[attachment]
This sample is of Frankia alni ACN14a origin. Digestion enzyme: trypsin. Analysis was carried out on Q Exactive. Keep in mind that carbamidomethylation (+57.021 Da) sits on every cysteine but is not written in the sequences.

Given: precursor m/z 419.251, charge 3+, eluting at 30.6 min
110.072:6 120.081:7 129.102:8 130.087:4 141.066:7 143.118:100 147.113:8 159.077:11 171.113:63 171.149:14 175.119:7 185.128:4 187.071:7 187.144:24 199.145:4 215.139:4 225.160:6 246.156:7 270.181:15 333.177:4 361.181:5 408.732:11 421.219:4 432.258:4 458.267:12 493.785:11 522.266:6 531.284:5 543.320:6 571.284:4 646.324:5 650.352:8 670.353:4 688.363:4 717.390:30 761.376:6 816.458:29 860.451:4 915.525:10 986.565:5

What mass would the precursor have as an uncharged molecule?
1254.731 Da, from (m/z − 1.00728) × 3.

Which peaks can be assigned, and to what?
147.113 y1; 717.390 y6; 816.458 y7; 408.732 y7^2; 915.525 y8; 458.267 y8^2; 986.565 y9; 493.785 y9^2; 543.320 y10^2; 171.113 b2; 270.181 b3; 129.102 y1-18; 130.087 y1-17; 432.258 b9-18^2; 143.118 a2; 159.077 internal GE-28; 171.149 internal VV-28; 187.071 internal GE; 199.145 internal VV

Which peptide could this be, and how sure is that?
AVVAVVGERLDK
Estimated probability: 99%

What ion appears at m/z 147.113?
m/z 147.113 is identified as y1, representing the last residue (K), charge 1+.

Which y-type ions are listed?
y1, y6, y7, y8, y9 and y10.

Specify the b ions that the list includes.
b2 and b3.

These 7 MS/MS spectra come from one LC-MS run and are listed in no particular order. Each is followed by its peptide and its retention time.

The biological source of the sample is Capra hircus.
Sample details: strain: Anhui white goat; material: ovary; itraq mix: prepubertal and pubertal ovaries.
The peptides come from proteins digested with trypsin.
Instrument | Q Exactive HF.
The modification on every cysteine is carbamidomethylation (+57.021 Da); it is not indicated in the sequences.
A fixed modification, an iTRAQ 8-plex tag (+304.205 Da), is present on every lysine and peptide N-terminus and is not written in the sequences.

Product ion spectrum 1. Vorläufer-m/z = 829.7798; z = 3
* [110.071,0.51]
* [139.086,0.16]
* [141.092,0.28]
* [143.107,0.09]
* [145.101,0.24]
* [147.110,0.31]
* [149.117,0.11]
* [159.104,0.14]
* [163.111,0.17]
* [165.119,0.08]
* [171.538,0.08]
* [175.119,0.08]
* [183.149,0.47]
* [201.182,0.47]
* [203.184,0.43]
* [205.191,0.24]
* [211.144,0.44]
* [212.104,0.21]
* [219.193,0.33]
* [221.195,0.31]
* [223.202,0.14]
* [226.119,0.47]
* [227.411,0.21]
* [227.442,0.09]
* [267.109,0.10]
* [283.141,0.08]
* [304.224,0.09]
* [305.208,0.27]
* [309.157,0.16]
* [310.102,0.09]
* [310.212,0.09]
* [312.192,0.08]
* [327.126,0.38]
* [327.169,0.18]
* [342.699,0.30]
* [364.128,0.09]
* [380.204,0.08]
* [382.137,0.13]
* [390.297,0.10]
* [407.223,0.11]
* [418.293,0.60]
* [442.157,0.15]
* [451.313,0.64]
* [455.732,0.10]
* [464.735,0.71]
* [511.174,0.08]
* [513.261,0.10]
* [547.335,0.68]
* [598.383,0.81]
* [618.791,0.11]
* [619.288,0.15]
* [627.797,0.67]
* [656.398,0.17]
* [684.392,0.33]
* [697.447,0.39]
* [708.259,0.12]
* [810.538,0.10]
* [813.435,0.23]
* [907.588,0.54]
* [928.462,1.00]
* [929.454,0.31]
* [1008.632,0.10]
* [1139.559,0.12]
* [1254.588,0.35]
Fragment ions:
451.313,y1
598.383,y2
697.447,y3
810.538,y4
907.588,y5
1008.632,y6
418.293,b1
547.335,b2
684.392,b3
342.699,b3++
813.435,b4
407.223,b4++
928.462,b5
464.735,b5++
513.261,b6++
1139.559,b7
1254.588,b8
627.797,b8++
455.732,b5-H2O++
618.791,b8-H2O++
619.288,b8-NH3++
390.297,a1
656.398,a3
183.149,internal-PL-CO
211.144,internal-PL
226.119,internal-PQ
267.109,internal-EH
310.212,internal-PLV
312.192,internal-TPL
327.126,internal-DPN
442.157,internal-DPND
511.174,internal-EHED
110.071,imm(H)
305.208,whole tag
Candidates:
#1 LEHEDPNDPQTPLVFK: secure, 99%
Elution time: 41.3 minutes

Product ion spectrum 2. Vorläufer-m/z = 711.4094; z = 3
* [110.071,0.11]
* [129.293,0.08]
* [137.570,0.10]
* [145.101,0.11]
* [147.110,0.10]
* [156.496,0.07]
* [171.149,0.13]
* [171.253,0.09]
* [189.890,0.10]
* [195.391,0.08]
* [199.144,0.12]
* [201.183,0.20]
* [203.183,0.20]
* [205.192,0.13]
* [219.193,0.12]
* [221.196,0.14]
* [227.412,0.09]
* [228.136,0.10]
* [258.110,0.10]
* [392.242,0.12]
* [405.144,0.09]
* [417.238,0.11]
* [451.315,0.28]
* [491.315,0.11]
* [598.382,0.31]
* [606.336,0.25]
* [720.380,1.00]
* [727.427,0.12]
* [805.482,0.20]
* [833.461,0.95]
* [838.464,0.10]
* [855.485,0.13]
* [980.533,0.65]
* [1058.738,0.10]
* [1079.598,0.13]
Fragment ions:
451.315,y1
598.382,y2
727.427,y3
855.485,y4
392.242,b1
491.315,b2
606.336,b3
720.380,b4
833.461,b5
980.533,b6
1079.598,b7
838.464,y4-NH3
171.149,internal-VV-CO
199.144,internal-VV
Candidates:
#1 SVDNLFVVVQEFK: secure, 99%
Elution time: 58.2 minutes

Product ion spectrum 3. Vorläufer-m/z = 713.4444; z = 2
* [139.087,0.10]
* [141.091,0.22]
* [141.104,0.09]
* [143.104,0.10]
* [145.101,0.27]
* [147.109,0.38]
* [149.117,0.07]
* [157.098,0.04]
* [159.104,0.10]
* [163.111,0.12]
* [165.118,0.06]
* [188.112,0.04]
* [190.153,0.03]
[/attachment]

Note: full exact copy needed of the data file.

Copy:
This sample is of Frankia alni ACN14a origin. Digestion enzyme: trypsin. Analysis was carried out on Q Exactive. Keep in mind that carbamidomethylation (+57.021 Da) sits on every cysteine but is not written in the sequences.

Given: precursor m/z 419.251, charge 3+, eluting at 30.6 min
110.072:6 120.081:7 129.102:8 130.087:4 141.066:7 143.118:100 147.113:8 159.077:11 171.113:63 171.149:14 175.119:7 185.128:4 187.071:7 187.144:24 199.145:4 215.139:4 225.160:6 246.156:7 270.181:15 333.177:4 361.181:5 408.732:11 421.219:4 432.258:4 458.267:12 493.785:11 522.266:6 531.284:5 543.320:6 571.284:4 646.324:5 650.352:8 670.353:4 688.363:4 717.390:30 761.376:6 816.458:29 860.451:4 915.525:10 986.565:5

What mass would the precursor have as an uncharged molecule?
1254.731 Da, from (m/z − 1.00728) × 3.

Which peaks can be assigned, and to what?
147.113 y1; 717.390 y6; 816.458 y7; 408.732 y7^2; 915.525 y8; 458.267 y8^2; 986.565 y9; 493.785 y9^2; 543.320 y10^2; 171.113 b2; 270.181 b3; 129.102 y1-18; 130.087 y1-17; 432.258 b9-18^2; 143.118 a2; 159.077 internal GE-28; 171.149 internal VV-28; 187.071 internal GE; 199.145 internal VV

Which peptide could this be, and how sure is that?
AVVAVVGERLDK
Estimated probability: 99%

What ion appears at m/z 147.113?
m/z 147.113 is identified as y1, representing the last residue (K), charge 1+.

Which y-type ions are listed?
y1, y6, y7, y8, y9 and y10.

Specify the b ions that the list includes.
b2 and b3.

These 7 MS/MS spectra come from one LC-MS run and are listed in no particular order. Each is followed by its peptide and its retention time.

The biological source of the sample is Capra hircus.
Sample details: strain: Anhui white goat; material: ovary; itraq mix: prepubertal and pubertal ovaries.
The peptides come from proteins digested with trypsin.
Instrument | Q Exactive HF.
The modification on every cysteine is carbamidomethylation (+57.021 Da); it is not indicated in the sequences.
A fixed modification, an iTRAQ 8-plex tag (+304.205 Da), is present on every lysine and peptide N-terminus and is not written in the sequences.

Product ion spectrum 1. Vorläufer-m/z = 829.7798; z = 3
* [110.071,0.51]
* [139.086,0.16]
* [141.092,0.28]
* [143.107,0.09]
* [145.101,0.24]
* [147.110,0.31]
* [149.117,0.11]
* [159.104,0.14]
* [163.111,0.17]
* [165.119,0.08]
* [171.538,0.08]
* [175.119,0.08]
* [183.149,0.47]
* [201.182,0.47]
* [203.184,0.43]
* [205.191,0.24]
* [211.144,0.44]
* [212.104,0.21]
* [219.193,0.33]
* [221.195,0.31]
* [223.202,0.14]
* [226.119,0.47]
* [227.411,0.21]
* [227.442,0.09]
* [267.109,0.10]
* [283.141,0.08]
* [304.224,0.09]
* [305.208,0.27]
* [309.157,0.16]
* [310.102,0.09]
* [310.212,0.09]
* [312.192,0.08]
* [327.126,0.38]
* [327.169,0.18]
* [342.699,0.30]
* [364.128,0.09]
* [380.204,0.08]
* [382.137,0.13]
* [390.297,0.10]
* [407.223,0.11]
* [418.293,0.60]
* [442.157,0.15]
* [451.313,0.64]
* [455.732,0.10]
* [464.735,0.71]
* [511.174,0.08]
* [513.261,0.10]
* [547.335,0.68]
* [598.383,0.81]
* [618.791,0.11]
* [619.288,0.15]
* [627.797,0.67]
* [656.398,0.17]
* [684.392,0.33]
* [697.447,0.39]
* [708.259,0.12]
* [810.538,0.10]
* [813.435,0.23]
* [907.588,0.54]
* [928.462,1.00]
* [929.454,0.31]
* [1008.632,0.10]
* [1139.559,0.12]
* [1254.588,0.35]
Fragment ions:
451.313,y1
598.383,y2
697.447,y3
810.538,y4
907.588,y5
1008.632,y6
418.293,b1
547.335,b2
684.392,b3
342.699,b3++
813.435,b4
407.223,b4++
928.462,b5
464.735,b5++
513.261,b6++
1139.559,b7
1254.588,b8
627.797,b8++
455.732,b5-H2O++
618.791,b8-H2O++
619.288,b8-NH3++
390.297,a1
656.398,a3
183.149,internal-PL-CO
211.144,internal-PL
226.119,internal-PQ
267.109,internal-EH
310.212,internal-PLV
312.192,internal-TPL
327.126,internal-DPN
442.157,internal-DPND
511.174,internal-EHED
110.071,imm(H)
305.208,whole tag
Candidates:
#1 LEHEDPNDPQTPLVFK: secure, 99%
Elution time: 41.3 minutes

Product ion spectrum 2. Vorläufer-m/z = 711.4094; z = 3
* [110.071,0.11]
* [129.293,0.08]
* [137.570,0.10]
* [145.101,0.11]
* [147.110,0.10]
* [156.496,0.07]
* [171.149,0.13]
* [171.253,0.09]
* [189.890,0.10]
* [195.391,0.08]
* [199.144,0.12]
* [201.183,0.20]
* [203.183,0.20]
* [205.192,0.13]
* [219.193,0.12]
* [221.196,0.14]
* [227.412,0.09]
* [228.136,0.10]
* [258.110,0.10]
* [392.242,0.12]
* [405.144,0.09]
* [417.238,0.11]
* [451.315,0.28]
* [491.315,0.11]
* [598.382,0.31]
* [606.336,0.25]
* [720.380,1.00]
* [727.427,0.12]
* [805.482,0.20]
* [833.461,0.95]
* [838.464,0.10]
* [855.485,0.13]
* [980.533,0.65]
* [1058.738,0.10]
* [1079.598,0.13]
Fragment ions:
451.315,y1
598.382,y2
727.427,y3
855.485,y4
392.242,b1
491.315,b2
606.336,b3
720.380,b4
833.461,b5
980.533,b6
1079.598,b7
838.464,y4-NH3
171.149,internal-VV-CO
199.144,internal-VV
Candidates:
#1 SVDNLFVVVQEFK: secure, 99%
Elution time: 58.2 minutes

Product ion spectrum 3. Vorläufer-m/z = 713.4444; z = 2
* [139.087,0.10]
* [141.091,0.22]
* [141.104,0.09]
* [143.104,0.10]
* [145.101,0.27]
* [147.109,0.38]
* [149.117,0.07]
* [157.098,0.04]
* [159.104,0.10]
* [163.111,0.12]
* [165.118,0.06]
* [188.112,0.04]
* [190.153,0.03]